In the next month or so we’ve got our homework cut out for us so that these things are done before year’s end. Basically, it’s a to-do list that we’ve been putting off for a while. Kind of hard to address these things but reality is what it is.

  1. Contact our legal service for an appointment to put together a living will – with specific health directives such as DNR (do not resuscitate) – for both of us.
  2. Make me power of attorney for him.
  3. Register with the cremation society and pre-pay for the service ( He will not be having a funeral, he will not be buried anywhere, he wants his ashes put into our fire ring in the back yard and I’ll plan a party to celebrate his life and of course, have a great campfire, per his wishes.)
  4. Add my name to his bank account (if it has $50 in it when he dies I’ll be lucky – so says TB – wink!)
  5. Make sure my name is on any document as a beneficiary or to share title that has only his as an owner, otherwise probate becomes an issue. Did you know that that in some states just because you’re married doesn’t mean your spouses assets go to you automatically?
  6. Check into what medical insurance we’ll have starting in 2010 when my severance is done.
  7. Check into the process of moving my 401K once severance is done and my retirement plan funds.

I think that’s it for now. Let me just say that none of these decisions or comments are easy to make. I may appear to be a bit clinical or too frank or maybe even seem ‘flip’ about things in my posts or when talking with family and friends about our lives now, but you know what? One develops a way of dealing with crap in life. Especially super horrible crap like cancer. That’s why this post is called “We’re Hanging in There”.  That sums it up because we’re doing okay, not great, but we’re dealing with the hand that’s been dealt the best way we know how. And right now? It’s time to put in a load of laundry because that doesn’t get done by itself (sure wish I could figure out a way that it could!).

I Will Love Him Forever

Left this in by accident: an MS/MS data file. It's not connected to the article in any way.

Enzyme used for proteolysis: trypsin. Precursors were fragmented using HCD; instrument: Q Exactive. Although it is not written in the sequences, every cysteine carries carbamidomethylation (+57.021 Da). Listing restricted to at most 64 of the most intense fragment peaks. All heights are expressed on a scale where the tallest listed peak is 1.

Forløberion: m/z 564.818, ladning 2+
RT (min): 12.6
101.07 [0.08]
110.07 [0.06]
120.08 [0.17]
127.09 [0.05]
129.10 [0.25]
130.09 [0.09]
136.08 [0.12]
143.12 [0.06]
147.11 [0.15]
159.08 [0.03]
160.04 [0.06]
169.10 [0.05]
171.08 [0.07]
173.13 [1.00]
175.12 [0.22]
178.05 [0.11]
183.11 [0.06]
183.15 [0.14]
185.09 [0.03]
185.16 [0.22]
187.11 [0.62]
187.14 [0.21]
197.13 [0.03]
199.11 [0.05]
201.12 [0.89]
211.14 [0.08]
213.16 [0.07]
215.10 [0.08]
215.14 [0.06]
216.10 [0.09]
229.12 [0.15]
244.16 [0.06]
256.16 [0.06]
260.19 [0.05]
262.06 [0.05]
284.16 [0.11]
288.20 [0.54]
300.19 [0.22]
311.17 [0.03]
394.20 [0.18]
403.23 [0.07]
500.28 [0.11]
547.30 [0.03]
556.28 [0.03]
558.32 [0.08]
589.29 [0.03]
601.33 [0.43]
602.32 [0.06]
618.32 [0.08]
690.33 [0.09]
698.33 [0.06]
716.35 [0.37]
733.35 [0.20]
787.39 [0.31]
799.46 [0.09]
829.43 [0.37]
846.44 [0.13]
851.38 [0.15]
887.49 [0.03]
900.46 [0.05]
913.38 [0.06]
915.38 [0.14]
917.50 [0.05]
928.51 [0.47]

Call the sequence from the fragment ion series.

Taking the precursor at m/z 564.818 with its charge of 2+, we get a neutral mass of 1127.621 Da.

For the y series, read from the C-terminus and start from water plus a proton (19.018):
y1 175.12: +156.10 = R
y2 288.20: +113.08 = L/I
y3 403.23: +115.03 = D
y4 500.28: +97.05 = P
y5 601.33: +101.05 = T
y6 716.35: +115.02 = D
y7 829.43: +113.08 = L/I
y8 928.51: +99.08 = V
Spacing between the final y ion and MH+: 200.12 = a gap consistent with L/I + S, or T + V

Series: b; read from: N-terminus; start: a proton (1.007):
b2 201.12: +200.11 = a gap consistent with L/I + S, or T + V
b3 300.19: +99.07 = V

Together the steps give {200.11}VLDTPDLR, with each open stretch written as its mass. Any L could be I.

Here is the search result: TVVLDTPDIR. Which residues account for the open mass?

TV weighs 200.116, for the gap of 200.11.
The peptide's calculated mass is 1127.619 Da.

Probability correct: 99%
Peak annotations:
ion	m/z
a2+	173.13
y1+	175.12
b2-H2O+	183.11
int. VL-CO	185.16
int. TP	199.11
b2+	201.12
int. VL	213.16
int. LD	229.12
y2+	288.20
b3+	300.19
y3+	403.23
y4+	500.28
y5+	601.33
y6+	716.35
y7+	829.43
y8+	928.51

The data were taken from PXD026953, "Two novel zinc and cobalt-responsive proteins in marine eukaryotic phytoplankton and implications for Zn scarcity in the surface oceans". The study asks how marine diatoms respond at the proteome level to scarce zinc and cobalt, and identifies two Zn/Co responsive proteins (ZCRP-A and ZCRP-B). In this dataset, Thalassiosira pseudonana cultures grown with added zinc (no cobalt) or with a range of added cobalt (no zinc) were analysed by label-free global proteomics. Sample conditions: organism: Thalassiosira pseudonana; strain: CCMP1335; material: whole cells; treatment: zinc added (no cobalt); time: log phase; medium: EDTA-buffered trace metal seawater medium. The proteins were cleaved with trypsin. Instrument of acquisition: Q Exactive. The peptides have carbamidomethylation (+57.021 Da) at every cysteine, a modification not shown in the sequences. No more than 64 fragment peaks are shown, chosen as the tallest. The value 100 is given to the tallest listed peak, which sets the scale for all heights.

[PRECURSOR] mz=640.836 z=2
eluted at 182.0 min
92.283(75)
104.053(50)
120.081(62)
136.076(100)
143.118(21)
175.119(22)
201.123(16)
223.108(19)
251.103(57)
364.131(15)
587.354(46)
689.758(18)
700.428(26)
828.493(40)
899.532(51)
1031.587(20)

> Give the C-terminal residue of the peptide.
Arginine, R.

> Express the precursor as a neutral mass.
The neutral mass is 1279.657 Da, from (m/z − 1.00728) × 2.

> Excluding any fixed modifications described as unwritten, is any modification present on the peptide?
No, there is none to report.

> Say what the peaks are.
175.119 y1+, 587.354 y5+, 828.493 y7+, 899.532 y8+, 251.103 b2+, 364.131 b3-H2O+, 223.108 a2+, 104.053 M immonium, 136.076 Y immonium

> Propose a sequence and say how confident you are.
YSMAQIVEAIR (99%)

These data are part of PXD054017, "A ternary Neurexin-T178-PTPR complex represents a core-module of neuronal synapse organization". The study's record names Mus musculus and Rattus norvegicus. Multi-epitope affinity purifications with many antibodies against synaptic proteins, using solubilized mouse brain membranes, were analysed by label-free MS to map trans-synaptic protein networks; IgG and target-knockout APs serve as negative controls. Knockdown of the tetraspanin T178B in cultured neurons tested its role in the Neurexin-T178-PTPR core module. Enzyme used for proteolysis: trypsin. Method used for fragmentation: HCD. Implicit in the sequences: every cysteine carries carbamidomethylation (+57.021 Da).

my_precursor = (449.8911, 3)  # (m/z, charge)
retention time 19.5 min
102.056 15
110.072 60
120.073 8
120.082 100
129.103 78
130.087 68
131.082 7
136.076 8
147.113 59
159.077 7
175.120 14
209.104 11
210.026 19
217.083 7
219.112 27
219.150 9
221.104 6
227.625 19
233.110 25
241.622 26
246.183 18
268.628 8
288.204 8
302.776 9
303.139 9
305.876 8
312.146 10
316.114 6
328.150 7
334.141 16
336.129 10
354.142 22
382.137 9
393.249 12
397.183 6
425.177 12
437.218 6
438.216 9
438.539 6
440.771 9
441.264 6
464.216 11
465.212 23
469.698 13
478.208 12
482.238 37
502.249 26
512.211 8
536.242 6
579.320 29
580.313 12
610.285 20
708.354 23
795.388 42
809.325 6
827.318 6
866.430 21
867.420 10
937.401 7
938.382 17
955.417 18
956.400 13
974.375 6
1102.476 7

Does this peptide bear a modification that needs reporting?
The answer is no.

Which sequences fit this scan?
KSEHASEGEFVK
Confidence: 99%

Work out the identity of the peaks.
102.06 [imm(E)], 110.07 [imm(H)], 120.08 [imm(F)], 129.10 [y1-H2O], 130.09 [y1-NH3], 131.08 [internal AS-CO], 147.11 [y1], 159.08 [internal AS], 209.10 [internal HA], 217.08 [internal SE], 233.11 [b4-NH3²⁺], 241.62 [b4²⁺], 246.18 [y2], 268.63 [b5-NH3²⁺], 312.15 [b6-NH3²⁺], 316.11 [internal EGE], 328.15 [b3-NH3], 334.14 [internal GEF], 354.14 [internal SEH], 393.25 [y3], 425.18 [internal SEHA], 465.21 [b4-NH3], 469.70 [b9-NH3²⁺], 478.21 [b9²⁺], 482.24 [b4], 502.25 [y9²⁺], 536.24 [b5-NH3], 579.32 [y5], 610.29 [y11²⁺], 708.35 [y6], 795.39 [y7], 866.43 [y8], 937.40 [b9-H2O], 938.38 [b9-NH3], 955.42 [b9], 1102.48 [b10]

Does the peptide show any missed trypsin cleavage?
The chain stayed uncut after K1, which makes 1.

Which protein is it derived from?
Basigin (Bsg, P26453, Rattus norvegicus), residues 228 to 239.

The love of my life passed away peacefully on February 28, 2010. The fight he put up through this tough journey is truly commendable.

Though I am sad at his passing, I am so grateful for the time I had with him, our families and our friends. The memories of our times together will sustain me forever.

I think this quote, shared with me by a loving cousin, sums up how I feel.

"Don't cry because it's over. Smile because it happened." - Dr. Seuss

My Cancer Hat

I'm a person who hates wearing hats, both literally and figuratively. Now I will be wearing a caregivers cancer hat because my husband has cancer and I need to be strong for him. But I also need a place to vent, look for support and find strength.

Hopefully, this blog will enable me to deal with the process and meet others who are going through a similar challenge.

TB’s Cancer

TB, my husband (TB is his nickname), has kidney cancer, stage 4. He had a kidney and the tumor that was in it removed in 2005. We discovered in September 2008 that it had returned and has now metastasized to his bones, specifically his right femur plus spots on his skull, his spine and his ribs, the inside and outside of his lungs, his brain. He is not curable.

TB was originally participating in a clinical study that would provide him with a treatment that would halt, for an unknown length of time, the proteins from getting to the cancer cells. So in essence, slowing but not curing, the progression of the cancer. There is no question he will die from this, the unknown factor is the 'when' it will happen.

Unfortunately, TB had to be removed from the study as the metastases have grown. He was placed on a new regimen of Aerida and Sutent but that didn't work out. It made him too ill. Now he's on a daily regimen of Afinitor - "Plan C" as we call it. Basically, we're working to extend his life but in a manner that will allow him to still enjoy it and maintain his dignity.

1/27/2010 - At the suggestion of our oncologist, TB will no longer take any cancer medications as the benefits do not outweigh the possible negative side effects a new medication would have. He will be transferred soon to a facility where he can receive rehab, as he is extremely weak due to the pneumonia and inactivity. Our goal is to improve his quality of life as best we can.

2/21/2010 - Frank is now home, we've begun hospice care.

September 2009